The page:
Barbara McClintock (1902-1992) was a scientist and cytogeneticist who discovered the “jumping gene”, focusing on maize as a model organism. She received a B.S. in 1923 from Cornell’s College of Agriculture, an M.S. in botany in 1925, and finished her Ph.D. in the new field of cytogenetics in 1927. To continue her research on corn chromosomes, she remained at Cornell as a professor, where she met Harriet Creighton in 1929. McClintock and Creighton worked together to prove the occurrence of chromosomal crossovers in corn, and that it increases genetic variation in the species. She studied the effects of X-rays, and how to cause mutations, on corn chromosomes, which led to her discovery of translocations, inversions, deletions and ring chromosomes in corn. She developed the first genetic map for maize, where she linked chromosomes to physical traits, and proved that genetic information can be suppressed between generations. She taught at the University of Missouri for five years, but felt that she would never be promoted. She left to join Marcus Rhoades and Milislav Demerec at Cold Spring Harbor Laboratory, where she discovered the process of transposition (jumping genes) in corn chromosomes, the switching on or off of physical traits during reproduction. She stayed at Cold Spring Harbor until her death in 1992. She was the only woman to receive an unshared Nobel Prize for Physiology or Medicine, for the discovery of genetic transposition in 1983.Read More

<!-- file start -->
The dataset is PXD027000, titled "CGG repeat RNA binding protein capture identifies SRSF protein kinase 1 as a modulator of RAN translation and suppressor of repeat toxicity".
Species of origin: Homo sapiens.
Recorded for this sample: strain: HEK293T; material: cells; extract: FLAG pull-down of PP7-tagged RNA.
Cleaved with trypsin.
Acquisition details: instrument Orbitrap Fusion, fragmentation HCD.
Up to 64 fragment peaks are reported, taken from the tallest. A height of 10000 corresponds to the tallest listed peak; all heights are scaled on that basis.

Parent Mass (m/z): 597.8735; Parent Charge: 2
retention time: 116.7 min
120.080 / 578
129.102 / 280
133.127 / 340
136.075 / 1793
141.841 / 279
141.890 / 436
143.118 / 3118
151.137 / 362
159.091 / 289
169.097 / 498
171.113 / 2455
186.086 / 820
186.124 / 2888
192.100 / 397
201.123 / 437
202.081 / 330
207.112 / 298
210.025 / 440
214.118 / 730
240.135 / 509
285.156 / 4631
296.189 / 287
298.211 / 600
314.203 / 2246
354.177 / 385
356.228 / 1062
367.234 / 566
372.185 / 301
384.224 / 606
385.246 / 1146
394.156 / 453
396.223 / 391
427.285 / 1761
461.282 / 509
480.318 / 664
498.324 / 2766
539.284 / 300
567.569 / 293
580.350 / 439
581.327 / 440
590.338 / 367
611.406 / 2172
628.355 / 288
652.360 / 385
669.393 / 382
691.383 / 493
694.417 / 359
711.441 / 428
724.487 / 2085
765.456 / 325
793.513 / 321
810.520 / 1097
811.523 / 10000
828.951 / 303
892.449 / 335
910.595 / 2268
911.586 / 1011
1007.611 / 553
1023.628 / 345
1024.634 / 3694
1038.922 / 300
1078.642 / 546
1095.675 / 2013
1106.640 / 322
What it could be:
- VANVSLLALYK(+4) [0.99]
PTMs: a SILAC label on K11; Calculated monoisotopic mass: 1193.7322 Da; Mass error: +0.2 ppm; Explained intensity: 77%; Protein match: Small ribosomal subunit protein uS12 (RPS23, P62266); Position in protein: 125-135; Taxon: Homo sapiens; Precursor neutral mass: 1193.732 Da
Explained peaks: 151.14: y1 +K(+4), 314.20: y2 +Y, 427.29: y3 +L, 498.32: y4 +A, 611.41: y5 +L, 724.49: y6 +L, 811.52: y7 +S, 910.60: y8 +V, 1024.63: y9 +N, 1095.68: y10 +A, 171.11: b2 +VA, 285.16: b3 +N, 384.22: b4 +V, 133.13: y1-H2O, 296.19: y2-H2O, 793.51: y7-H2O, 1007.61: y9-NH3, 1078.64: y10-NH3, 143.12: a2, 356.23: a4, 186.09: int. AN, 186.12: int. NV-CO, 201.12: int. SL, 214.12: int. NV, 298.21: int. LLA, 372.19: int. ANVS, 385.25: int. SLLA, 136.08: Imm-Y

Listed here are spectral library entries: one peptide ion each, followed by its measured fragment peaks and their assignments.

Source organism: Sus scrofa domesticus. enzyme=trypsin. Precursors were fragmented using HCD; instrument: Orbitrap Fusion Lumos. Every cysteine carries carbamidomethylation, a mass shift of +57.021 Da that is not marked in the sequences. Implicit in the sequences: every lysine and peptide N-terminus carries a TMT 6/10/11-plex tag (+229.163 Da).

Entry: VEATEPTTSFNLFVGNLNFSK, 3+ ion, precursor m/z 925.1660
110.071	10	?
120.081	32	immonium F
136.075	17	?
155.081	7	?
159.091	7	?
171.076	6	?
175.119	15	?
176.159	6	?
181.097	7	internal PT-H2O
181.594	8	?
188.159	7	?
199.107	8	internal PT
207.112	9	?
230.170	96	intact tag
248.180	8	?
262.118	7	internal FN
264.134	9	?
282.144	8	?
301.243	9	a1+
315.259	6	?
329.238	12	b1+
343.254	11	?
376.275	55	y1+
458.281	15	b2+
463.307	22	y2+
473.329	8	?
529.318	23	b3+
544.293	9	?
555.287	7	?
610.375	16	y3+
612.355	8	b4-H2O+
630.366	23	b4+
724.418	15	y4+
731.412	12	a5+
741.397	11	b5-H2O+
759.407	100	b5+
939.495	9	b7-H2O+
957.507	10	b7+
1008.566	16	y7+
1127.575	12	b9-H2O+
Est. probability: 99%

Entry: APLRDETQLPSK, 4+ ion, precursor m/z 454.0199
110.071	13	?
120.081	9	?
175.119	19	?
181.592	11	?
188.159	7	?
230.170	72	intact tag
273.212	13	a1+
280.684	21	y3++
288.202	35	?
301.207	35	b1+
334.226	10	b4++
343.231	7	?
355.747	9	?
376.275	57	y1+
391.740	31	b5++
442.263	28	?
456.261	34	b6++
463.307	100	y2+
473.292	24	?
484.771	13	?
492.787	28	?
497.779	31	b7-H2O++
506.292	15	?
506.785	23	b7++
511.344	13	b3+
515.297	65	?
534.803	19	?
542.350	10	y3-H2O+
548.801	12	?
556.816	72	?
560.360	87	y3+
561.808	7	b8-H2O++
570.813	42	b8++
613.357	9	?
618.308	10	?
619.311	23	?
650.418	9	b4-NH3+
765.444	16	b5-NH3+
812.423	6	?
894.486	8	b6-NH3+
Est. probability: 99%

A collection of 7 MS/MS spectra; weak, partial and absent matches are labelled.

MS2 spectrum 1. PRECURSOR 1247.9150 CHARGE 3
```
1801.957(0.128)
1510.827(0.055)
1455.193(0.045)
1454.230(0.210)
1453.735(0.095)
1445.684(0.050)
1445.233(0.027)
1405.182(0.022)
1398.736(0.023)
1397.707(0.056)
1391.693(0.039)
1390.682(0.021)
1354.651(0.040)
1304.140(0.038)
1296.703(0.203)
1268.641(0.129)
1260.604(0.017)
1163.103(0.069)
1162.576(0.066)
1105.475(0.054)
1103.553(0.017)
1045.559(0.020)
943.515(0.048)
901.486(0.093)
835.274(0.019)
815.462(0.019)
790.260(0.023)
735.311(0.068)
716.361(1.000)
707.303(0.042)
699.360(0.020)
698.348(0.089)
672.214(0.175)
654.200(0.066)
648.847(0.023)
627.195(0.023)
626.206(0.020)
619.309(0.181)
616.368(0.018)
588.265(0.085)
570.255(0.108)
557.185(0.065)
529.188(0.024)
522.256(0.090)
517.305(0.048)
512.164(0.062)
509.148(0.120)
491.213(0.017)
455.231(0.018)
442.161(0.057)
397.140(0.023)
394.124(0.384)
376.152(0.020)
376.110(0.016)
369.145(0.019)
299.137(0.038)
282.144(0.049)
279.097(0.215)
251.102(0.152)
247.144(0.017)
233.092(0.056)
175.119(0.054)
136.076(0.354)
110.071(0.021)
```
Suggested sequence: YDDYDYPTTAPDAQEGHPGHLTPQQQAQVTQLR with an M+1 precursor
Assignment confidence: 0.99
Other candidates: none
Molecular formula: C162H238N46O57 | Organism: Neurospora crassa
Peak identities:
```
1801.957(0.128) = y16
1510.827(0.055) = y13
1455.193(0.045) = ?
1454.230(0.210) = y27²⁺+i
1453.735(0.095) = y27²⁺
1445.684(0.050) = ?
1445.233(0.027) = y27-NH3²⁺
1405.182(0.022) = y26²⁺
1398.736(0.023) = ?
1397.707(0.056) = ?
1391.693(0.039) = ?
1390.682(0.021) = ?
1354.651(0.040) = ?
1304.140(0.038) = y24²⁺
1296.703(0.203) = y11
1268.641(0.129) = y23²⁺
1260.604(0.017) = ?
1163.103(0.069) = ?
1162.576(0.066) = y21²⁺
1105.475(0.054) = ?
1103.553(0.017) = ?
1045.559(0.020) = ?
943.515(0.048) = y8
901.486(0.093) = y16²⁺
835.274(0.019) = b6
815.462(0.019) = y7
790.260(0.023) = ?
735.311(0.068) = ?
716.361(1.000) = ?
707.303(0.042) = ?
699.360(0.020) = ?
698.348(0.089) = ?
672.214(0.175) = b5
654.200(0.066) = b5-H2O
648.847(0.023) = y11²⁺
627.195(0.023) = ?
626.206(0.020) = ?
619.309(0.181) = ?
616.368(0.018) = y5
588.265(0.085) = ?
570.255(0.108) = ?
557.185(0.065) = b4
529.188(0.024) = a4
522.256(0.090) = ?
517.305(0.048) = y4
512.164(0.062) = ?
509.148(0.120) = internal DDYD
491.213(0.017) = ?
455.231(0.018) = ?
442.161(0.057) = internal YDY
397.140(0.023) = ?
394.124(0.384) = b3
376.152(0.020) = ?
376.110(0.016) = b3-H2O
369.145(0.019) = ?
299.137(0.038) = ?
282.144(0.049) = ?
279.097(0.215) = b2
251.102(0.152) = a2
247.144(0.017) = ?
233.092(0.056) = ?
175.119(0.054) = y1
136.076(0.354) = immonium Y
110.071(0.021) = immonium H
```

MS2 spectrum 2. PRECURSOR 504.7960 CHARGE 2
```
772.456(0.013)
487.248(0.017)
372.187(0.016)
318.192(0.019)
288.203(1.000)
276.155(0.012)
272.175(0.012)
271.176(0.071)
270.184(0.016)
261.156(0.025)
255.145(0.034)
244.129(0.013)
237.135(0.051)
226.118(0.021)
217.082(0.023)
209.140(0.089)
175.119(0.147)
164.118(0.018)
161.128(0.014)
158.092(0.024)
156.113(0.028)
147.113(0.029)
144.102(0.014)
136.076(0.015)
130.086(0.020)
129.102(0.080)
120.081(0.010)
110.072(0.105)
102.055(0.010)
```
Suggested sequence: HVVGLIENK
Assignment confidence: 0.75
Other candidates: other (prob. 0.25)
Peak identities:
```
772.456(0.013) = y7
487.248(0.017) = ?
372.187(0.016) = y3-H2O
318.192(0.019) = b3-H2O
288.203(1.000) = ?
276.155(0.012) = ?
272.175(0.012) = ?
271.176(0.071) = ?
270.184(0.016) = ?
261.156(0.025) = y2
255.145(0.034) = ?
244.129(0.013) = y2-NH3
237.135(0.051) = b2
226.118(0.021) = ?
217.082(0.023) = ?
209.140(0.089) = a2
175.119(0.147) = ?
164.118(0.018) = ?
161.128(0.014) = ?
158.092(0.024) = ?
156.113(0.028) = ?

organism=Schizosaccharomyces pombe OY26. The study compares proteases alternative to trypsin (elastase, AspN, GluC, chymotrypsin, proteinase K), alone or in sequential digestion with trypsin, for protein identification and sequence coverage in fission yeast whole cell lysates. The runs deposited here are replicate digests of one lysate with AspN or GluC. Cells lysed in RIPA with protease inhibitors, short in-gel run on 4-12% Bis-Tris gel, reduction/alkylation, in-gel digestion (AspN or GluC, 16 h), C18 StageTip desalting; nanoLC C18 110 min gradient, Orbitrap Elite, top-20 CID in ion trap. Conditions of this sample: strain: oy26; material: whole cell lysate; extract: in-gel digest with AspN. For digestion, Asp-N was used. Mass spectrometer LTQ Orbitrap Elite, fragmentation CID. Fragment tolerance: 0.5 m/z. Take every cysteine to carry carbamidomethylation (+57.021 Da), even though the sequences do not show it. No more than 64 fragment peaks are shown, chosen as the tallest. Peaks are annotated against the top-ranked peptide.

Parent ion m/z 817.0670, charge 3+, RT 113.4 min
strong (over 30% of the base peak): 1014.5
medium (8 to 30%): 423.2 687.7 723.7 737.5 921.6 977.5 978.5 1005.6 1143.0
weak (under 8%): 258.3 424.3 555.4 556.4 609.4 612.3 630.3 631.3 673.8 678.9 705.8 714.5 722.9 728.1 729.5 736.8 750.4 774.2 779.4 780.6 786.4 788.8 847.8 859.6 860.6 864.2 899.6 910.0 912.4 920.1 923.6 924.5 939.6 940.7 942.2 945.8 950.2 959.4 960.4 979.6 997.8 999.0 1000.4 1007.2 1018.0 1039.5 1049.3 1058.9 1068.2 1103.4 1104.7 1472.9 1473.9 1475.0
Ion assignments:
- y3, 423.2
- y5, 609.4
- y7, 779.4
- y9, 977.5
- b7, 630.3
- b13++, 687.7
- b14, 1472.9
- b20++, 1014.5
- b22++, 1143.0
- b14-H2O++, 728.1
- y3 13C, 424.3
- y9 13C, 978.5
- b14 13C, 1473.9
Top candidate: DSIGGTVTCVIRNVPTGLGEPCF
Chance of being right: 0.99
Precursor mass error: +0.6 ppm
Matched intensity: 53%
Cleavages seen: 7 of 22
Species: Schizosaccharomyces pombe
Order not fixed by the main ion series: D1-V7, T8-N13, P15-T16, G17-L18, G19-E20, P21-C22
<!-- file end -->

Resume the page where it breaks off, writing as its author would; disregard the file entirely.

Lydia Villa-Komaroff (1947 - ) is a molecular cellular biologist, and the third Mexican American woman in the US to receive a PhD in science. Born in Santa Fe, New Mexico, she was inspired by her uncle who was a chemist, and her mother and grandmother who loved plants and nature. She attended the University of Washington Seattle, initially as a chemistry major but was told that “girls don’t belong in chemistry”, and switched to biology. She moved to Washington D.C. and because Johns Hopkins University did not accept women, she received a B.S. in biology from Goucher. She then moved to Boston with her husband to attend MIT, completing graduate work in molecular biology. She became a founding member of the Society for Advancement of Chicanos and Native Americans in Science. She received her PhD in cell biology in 1975 before moving to Harvard to research recombinant DNA technology. She moved to Cold Spring Harbor Laboratory to continue her research when Cambridge banned DNA research (fearing a man-made epidemic). In 1977 she joined the insulin cloning team, and the following year published the first report showing that bacteria could be used to make proinsulin. When she left laboratory research, she taught for the University of Massachusetts Medical School, and then accepted a position at Harvard, before moving to Chicago to work at Northwestern as Vice President for Research and professor of neurology. She has served on the boards and committees of several major public and private institutions and biotechnology companies. She continues to be an inspiration and role model for women and students, quoted as saying “You’re never too old to need a mentor, and you’re never too young to be a mentor.”Read More